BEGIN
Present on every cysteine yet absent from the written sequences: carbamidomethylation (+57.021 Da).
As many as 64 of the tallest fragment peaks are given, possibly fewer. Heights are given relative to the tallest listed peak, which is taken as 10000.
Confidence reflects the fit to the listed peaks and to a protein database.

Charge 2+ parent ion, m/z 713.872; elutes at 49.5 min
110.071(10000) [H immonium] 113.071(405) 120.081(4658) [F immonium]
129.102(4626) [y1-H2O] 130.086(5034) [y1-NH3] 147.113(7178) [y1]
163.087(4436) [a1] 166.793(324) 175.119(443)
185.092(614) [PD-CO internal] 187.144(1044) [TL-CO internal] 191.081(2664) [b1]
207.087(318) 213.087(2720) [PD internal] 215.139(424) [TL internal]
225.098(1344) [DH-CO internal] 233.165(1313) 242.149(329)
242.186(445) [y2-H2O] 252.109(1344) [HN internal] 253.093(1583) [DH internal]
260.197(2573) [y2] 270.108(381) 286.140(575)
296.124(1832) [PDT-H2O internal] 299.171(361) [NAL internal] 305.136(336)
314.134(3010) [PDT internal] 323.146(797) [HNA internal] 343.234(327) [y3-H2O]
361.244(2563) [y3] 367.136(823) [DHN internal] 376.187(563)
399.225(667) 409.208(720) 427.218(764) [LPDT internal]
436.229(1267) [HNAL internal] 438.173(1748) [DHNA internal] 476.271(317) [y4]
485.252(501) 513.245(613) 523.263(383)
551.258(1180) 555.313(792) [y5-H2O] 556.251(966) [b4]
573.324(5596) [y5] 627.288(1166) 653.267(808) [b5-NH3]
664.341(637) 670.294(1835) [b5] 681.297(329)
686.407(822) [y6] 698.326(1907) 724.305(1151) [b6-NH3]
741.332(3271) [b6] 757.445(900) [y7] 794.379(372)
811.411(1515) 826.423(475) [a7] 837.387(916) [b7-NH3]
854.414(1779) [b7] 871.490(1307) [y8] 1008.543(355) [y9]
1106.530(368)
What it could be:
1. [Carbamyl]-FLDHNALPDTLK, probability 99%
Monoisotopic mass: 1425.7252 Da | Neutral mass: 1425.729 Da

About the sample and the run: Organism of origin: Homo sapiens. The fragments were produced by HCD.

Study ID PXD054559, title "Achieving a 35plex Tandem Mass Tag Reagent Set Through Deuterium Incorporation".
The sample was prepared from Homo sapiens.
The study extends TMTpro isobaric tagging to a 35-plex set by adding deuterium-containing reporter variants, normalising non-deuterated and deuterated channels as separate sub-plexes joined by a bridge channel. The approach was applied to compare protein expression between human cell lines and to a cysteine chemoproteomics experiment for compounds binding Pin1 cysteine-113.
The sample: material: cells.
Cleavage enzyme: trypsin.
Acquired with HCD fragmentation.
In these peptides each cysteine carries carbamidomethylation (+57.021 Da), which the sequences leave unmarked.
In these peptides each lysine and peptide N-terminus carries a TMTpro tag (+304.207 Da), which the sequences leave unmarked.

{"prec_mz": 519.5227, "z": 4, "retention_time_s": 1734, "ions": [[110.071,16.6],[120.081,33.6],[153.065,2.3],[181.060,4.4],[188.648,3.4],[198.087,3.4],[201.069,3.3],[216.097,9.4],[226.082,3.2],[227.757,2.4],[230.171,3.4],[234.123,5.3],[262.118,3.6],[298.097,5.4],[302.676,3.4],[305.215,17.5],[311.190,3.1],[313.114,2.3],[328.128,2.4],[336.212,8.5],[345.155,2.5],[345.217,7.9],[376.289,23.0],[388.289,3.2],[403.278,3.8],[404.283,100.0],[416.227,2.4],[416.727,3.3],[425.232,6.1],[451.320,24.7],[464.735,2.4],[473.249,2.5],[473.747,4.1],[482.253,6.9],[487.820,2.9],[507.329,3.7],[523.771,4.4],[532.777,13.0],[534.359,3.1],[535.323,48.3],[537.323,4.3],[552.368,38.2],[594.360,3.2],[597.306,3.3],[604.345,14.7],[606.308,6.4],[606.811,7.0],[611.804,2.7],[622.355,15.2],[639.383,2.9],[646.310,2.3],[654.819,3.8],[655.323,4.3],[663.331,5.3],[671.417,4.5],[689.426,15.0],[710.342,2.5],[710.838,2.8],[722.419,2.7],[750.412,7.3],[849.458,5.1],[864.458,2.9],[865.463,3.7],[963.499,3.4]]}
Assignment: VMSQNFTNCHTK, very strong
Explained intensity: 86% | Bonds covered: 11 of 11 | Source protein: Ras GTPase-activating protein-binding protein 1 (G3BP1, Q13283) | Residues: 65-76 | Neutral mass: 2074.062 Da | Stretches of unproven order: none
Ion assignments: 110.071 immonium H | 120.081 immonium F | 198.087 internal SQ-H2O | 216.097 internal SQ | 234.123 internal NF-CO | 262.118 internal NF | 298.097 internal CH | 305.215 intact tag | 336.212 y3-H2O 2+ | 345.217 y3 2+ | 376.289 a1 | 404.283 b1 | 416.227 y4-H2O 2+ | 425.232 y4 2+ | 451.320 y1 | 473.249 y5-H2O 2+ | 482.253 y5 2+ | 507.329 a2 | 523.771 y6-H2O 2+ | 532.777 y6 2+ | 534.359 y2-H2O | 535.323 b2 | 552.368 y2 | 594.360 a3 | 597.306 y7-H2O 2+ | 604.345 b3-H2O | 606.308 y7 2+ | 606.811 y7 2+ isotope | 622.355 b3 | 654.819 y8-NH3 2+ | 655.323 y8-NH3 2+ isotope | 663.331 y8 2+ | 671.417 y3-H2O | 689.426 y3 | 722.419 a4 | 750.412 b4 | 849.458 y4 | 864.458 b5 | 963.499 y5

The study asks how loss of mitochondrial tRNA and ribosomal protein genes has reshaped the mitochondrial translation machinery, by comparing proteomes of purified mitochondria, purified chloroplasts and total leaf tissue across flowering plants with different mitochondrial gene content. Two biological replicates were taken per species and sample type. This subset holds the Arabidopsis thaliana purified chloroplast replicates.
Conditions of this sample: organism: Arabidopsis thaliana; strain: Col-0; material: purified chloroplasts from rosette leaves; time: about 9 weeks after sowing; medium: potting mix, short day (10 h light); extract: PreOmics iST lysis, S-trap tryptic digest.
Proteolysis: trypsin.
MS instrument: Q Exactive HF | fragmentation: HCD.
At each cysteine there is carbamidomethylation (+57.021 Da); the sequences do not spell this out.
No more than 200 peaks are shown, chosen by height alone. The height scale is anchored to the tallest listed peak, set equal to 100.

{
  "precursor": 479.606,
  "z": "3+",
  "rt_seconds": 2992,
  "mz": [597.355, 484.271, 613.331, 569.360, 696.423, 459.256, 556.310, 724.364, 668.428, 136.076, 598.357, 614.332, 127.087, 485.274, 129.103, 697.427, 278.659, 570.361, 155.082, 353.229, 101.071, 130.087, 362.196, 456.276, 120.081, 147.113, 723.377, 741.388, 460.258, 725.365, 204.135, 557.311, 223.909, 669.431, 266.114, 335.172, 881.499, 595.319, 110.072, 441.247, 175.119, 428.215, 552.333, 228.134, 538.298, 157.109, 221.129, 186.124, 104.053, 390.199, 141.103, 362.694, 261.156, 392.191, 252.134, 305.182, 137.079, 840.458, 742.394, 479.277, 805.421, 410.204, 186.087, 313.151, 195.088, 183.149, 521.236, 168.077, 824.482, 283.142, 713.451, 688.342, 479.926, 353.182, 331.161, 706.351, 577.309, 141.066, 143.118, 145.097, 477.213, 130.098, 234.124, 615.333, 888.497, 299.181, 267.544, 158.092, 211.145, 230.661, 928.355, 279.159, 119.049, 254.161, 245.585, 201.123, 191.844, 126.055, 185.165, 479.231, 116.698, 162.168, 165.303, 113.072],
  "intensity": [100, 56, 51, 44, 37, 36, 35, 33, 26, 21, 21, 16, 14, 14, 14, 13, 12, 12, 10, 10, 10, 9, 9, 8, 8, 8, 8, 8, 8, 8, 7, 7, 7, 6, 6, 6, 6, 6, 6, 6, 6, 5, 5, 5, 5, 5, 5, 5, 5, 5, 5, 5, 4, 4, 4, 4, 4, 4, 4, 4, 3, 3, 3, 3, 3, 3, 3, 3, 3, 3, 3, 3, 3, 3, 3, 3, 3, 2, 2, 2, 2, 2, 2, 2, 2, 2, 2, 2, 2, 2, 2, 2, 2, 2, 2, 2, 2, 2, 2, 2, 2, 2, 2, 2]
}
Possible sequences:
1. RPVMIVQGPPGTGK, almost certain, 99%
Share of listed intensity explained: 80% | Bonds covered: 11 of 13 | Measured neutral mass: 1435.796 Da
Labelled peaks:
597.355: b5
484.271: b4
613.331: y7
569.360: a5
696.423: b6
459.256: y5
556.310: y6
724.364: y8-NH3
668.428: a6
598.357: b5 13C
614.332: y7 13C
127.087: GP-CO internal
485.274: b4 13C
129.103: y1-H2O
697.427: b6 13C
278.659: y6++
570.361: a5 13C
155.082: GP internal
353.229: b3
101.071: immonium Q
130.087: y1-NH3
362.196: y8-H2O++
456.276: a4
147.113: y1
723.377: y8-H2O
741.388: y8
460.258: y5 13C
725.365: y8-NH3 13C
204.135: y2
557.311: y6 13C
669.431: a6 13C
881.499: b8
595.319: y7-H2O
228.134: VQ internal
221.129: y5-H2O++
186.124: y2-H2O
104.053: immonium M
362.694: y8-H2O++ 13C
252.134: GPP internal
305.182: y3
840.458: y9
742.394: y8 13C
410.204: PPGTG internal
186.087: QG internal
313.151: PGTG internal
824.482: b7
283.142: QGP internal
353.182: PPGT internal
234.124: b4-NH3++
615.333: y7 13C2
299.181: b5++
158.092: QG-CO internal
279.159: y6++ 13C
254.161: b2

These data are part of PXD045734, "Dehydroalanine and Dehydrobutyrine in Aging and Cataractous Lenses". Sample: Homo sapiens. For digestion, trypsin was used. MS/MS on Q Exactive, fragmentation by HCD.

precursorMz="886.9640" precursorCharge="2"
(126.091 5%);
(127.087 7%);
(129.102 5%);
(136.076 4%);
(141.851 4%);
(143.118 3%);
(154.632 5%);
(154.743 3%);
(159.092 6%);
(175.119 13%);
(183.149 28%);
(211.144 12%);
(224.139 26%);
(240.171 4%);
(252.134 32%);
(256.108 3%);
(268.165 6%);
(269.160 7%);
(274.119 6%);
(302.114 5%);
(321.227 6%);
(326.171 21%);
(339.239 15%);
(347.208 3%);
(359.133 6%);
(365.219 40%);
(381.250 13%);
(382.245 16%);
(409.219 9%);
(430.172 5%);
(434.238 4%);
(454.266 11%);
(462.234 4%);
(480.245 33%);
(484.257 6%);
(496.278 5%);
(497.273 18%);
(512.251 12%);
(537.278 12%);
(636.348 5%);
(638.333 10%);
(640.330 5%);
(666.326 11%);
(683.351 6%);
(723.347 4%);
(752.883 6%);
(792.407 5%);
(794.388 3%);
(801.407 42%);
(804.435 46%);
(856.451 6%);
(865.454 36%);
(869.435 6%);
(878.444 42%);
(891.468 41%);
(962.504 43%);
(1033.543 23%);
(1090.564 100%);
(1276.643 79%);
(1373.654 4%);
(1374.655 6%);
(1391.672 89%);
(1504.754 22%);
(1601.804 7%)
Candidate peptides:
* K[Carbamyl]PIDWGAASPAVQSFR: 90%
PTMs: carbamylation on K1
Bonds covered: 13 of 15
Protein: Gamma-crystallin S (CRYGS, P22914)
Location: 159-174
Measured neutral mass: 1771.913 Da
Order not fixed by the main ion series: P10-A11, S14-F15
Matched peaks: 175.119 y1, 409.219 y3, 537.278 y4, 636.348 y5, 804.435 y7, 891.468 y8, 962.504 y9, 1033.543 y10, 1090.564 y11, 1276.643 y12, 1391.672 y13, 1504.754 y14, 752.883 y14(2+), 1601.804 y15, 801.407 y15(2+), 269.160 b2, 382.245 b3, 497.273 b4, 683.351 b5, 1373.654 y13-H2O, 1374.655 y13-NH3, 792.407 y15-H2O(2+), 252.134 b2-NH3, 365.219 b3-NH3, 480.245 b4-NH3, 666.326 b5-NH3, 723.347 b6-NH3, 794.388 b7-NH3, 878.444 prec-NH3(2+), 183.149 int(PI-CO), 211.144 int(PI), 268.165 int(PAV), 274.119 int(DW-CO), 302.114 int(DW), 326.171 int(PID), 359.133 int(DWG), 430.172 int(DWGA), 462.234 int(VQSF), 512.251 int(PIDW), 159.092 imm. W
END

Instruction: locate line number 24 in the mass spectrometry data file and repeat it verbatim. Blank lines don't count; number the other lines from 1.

811.411(1515) 826.423(475) [a7] 837.387(916) [b7-NH3]